Spain, Italy & UK stats suggest Covid-19 may be peaking in Europe already (even if the financial devastation is still to come)
With signs France and Italy may be near peak coronavirus, and with warmer weather on the way, the virus may soon run out of steam, even if economic carnage still lies ahead.
The phrase “flattening the peak” has become familiar to billions since the start of the coronavirus outbreak. But when, if ever, will this peak hit? And how will we recognise it when it does? Let’s investigate what we might term ‘peakonomics’...
In China – even in the city of Wuhan and the worst affected region of Hubei – the peak of their cases happened weeks ago and has been receding to practically nothing ever since. China’s biggest problem now is people coming from abroad, with new carriers of the virus arriving from overseas. But that astonishing turnaround owes everything to their unprecedented lockdown of over a billion people, and the government using every tool in their considerable arsenal to engineer a level of social control unheard of since the Middle Ages. This was not so much flattening the peak as swiftly crushing it.
In the UK, which recorded 569 deaths on Thursday and 3,846 new cases (up 13% from the day before), conventional wisdom seems to suggest that the peak of the virus is still a week or two away. It seems, however, that conventional wisdom has been saying that for at least a month. Perhaps the mythical peak is a mirage that can never be reached, like the spectral image of water in a parched desert. Not that anyone is anxious for more cases…
Italy and Spain have been in full-blown crisis mode for several weeks, at least in the worst-affected regions.
On Wednesday, Italy recorded its lowest death toll from Covid-19 for a week. There were 727 deaths, a sharp decrease from 837 the day before. Moreover, although the number of confirmed new cases represented a slight increase, the rate of increase is slowing towards zero, and all signs point to them being about to mount the crest of the wave and begin the long slide down the other side.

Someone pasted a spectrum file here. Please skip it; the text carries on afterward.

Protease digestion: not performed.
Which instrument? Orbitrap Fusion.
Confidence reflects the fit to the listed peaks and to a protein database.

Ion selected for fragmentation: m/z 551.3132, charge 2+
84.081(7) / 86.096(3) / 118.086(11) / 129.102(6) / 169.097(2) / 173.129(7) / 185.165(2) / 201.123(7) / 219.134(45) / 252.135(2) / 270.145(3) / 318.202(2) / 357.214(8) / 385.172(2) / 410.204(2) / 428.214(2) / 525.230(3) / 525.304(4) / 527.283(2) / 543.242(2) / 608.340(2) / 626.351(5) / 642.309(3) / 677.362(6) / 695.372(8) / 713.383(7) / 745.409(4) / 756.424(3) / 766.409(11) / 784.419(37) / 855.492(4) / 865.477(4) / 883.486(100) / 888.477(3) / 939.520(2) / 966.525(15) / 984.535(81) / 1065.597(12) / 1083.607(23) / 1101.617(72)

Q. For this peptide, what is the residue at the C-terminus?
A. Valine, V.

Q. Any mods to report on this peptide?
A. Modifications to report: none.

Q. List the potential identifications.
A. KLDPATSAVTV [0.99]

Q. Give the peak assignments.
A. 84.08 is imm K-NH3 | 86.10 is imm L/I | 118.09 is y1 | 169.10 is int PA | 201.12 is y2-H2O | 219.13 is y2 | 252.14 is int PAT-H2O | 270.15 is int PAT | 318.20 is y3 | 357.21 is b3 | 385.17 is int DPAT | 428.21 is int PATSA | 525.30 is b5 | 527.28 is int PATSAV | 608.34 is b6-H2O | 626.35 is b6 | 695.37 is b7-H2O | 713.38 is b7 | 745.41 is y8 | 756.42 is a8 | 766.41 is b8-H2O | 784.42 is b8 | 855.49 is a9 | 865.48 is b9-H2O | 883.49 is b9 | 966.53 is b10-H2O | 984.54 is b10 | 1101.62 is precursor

Spain is hot on Italy’s tail, and the country looks like it will begin to see fewer new cases and deaths a few days after Italy does. Spanish officials said on Wednesday that they were beginning to see a “trend change” in the coronavirus figures, which was confirmed by Thursday’s numbers. They showed a record one-day death toll of 950 – but the number of new confirmed cases rose by just 8%, compared to the regular daily rise of 20% recorded in the days leading up to March 25.
Officials in those countries are, of course, putting the good news down to their draconian lockdown measures and social distancing, and the more or less abandonment of economic activity has no doubt contributed – though the long-term toll these measures could take is another story. But it is well-known that viruses naturally burn themselves out, and eventually a slowdown was bound to happen, regardless of government action.Also on rt.com European hospitals ‘running out’ of essential ICU meds for Covid-19, group warns
Incoming tidal wave
Overall, cases and deaths are still climbing at a considerable pace. The milestone of one million infected worldwide will soon be reached. Will every country in the world eventually reach an Italy-like crisis? Unlikely. Some look primed for a major catastrophe – the US foremost among them. Places like Iran and possibly France are also in the running to accelerate to such levels. And obviously, there is no telling how African countries will cope with the new virus, if it strikes with a vengeance there.
But hotter weather is coming, and the virus must run out of steam at some point. It has done its worst in some countries, and left others largely unscathed, at least so far. How much of a sting it has left in its tail will determine how the rest of the pandemic curves look from here on out.
When our leaders announced their lockdown measures, they justified them with the language of natural catastrophe. They warned of a tidal wave, a tsunami of coronavirus cases that would overwhelm hospitals and health services everywhere. Things will get worse before they get better, goes the mantra of the politician and the public relations-trained expert consultant. Only in hindsight will we be able to assess the truth of these claims.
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The statements, views and opinions expressed in this column are solely those of the author and do not necessarily represent those of RT.